UM Students Receive Critical Language Scholarships from U.S. Department of State

May 01, 2014

MISSOULA – Two University of Montana students will jet across the globe this summer to undertake intensive language and cultural training as part of the U.S. Department of State Critical Languages Scholarship Program.

UM seniors Morgan Azeka and Kyle Koslosky are among 550 U.S. university students selected to participate in the CLS Program. They will spend seven to 10 weeks studying overseas through an all-expenses-paid scholarship.

Azeka, of Hanapepe, Hawaii, will study Arabic in Nizwa, Oman, a country located on the southeastern coast of the Arabian Peninsula. Koslosky, of Somers, will study Japanese in Himeji, on Japan’s main island.

The students will spend several hours a day in the classroom perfecting their technical knowledge of the language, but also will have opportunities to interact with the community and immerse themselves in the culture and dialects of the region. Before leaving the U.S. in June, they will participate in an orientation program in Washington, D.C.

Azeka became interested in Arabic during high school and came to UM specifically to pursue the language. She has worked as a volunteer teaching assistant with UM Arabic language and culture Lecturer Samir Bitar and as a teaching assistant in the Montana Arabic Summer Institute at UM, which offers introductory Arabic courses to Montana high school students. She also studies politics.

“Most of my life, my country has been active in the Arab world, in general and the Middle East overall,” she said. “I’ve seen it as something that’s been important in the country. Recently, I’ve been looking more into the understanding part, and I’m looking to bridge the gap because there are a lot of misunderstandings – especially on the American side – of the Arab world.”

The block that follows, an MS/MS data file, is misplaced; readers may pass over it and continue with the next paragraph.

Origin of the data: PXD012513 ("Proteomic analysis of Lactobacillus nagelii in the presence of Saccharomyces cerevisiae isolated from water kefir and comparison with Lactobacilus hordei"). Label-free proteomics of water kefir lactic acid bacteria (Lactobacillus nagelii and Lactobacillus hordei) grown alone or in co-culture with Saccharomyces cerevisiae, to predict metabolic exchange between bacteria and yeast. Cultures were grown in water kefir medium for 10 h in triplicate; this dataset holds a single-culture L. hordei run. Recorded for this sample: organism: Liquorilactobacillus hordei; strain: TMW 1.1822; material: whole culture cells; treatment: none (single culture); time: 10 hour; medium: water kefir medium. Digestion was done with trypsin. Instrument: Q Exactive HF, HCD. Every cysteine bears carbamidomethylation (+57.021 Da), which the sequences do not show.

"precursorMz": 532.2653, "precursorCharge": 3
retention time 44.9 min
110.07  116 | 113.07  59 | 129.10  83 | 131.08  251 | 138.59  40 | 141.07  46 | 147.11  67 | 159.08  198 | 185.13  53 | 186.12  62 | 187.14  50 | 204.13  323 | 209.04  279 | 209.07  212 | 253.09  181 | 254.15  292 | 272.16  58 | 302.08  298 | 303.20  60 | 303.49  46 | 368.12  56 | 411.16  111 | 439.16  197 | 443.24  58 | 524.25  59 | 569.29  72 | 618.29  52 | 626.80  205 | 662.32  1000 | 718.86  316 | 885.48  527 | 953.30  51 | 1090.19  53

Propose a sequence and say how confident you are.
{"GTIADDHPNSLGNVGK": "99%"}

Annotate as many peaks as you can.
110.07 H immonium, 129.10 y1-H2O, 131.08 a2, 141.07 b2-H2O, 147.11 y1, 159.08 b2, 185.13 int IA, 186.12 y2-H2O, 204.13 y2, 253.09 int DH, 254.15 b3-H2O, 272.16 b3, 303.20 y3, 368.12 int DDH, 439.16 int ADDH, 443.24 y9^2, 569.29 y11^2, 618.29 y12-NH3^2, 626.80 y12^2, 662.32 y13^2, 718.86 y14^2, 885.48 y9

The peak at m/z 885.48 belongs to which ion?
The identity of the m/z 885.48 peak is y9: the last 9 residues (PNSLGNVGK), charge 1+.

Azeka said she hopes to use her Arabic skills in foreign affairs work, helping to build a healthier relationship between the U.S. and the Arab world.

Koslosky first became interested in Japanese during a study abroad trip to Italy four years ago. He met a Japanese student there, which he said opened his eyes to the bigger world of cross-cultural understanding. He later volunteered at the Asia-Pacific Economic Cooperative trade conference held at Big Sky Resort, where he met people from Asia, as well as people working with the U.S. Department of State.

With a minor in linguistics, Koslosky is interested in working in education or with the government, translating, interpreting or working at an embassy or consulate.

“This program is a great opportunity in whatever direction I want to go because it’s sponsored by the U.S. Department of State, and from what I’ve heard the outcomes are a once-in-a-lifetime deal,” he said. “You have the opportunity to be immersed in the language and be around it constantly. I think that’s really important for anyone who wants to advance their language and cultural fluency.”

 The CLS Program is part of a U.S. government effort to expand dramatically the number of Americans studying and mastering critical foreign languages.

UM’s Arabic and Japanese programs are part of the Department of Modern and Classical Languages and Literatures.

For more information call Laure Pengelly Drake, director of external scholarships and advising for the UM Davidson Honors College, at 406-243-6140 or email laure.pengellydrake@umontana.edu. More information on the CLS Program is available online at http://www.clscholarship.org.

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Contact: Laure Pengelly Drake, director of external scholarships and advising, UM Davidson Honors College, 406-243-6140, laure.pengellydrake@umontana.edu.